Sudhir Kakar at a seminar in Kerala’s Thrissur in August 2010.

Sudhir Kakar at a seminar in Kerala’s Thrissur in August 2010. | Photo Credit: K. C. Sowmish

Open to debates

Kakar invites his readers to participate in open debates about the universalistic pretensions of psychoanalytic theory when he applies them to Indian culture. A psychological analysis of the Hindu world image by Kakar makes sense because it provides readers with an analysis of the distinctive features of the Indian social and spiritual structures based on notions such as dharma, moksha, and karma. Realising that these three coordinates are typical traits of Indian individuality/sociality that are different from Western traits, Kakar contextualises them in his psychological analysis of India as forms of relational existence.

‘The idea that every individual’s svadharma is unique,’ writes Kakar in his book The Inner World, ‘enhances a deeply held belief in a pervasive equality at a personal level, among all human beings … It is more a belief that each individual has a dignified, rightful place and function in the society, a belief which transcends the formal patterns of deference to caste, class, and family hierarchies, but does not hold the promise of an egalitarian society.’ In other words, the Hindu mind has a strong inclination to subjectivize timeless mythical events as if they were personal material. ‘In India,’ affirms Kakar, ‘historical events have little immediacy in the lives of individuals; they seem to recede almost instantly into a distant past, to become immemorial legend … On the other hand, mythical figures like Rama or Hanuman are as actual and as psychologically real (if not more so) as recent historical characters such as Ramakrishna or Shivaji.’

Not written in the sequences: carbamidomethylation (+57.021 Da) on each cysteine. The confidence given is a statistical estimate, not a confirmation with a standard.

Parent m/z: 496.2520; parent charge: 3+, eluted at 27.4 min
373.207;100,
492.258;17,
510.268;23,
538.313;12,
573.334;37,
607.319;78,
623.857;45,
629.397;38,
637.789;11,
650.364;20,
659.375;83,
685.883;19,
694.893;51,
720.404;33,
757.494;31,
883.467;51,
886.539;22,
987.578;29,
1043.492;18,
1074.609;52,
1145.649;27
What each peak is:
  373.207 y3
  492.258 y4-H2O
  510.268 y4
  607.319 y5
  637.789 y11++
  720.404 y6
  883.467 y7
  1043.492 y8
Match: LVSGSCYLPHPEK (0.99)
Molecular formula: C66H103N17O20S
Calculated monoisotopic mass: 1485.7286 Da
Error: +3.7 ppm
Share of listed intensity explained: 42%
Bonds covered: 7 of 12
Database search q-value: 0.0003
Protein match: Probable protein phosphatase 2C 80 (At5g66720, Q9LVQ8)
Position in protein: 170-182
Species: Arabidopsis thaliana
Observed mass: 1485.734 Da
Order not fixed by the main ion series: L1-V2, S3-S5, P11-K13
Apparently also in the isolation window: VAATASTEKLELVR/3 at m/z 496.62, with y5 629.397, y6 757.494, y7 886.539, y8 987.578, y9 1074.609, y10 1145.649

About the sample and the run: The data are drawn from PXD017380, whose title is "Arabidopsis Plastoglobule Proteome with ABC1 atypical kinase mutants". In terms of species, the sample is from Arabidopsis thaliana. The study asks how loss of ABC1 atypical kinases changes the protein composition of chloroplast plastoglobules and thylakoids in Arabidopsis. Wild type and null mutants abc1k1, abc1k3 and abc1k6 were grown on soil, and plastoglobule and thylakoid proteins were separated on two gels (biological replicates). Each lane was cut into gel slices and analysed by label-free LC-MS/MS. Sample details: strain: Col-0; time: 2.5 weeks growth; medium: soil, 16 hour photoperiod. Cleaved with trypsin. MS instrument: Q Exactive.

Response to critics

However, not all Indians agree fully with Kakar’s critical analysis of everyday Indian psychological behaviours. Many Indians feel that Kakar’s psycho-biographic work on Indian spiritual figures is of a reductionist nature: it fails to appreciate the true essence of Indian mystic traditions correctly. Kakar’s response to all these misconceptions and misunderstandings has been: ‘… mysticism is a kind of individualised religious experience that is limited to very few people; it can be expressed in a society that respects that, and India very much respects mystics. It is comparable to Gandhi: I will not be an ascetic like Gandhi, but I nevertheless respect Gandhi. This means India allows Gandhis to live their lives as it allows mystics to flourish and not put them into any kind of asylum.’

Looking back at Kakar’s life and work, one can easily understand his interest in both religion and spirituality as a form of interplay between the individual and society. According to Kakar, ‘It is the core of religion that is important for religious people, and that is spiritual rather than sectarian.’ What Kakar calls ‘sectarianism’ or ‘communalism’, when viewed psychologically, is a change from the idea of community to that of communalism. Kakar observes that ‘religious community is the interactive aspect of religious identity’ and what is considered to be dangerous to this identity gives birth to ‘communalism and the potential of social violence’. That is to say, religion has a greater emotional intensity and a deeper motivational thrust than ethnic pride or national identity.

Excerpted with permission from Oxford University Press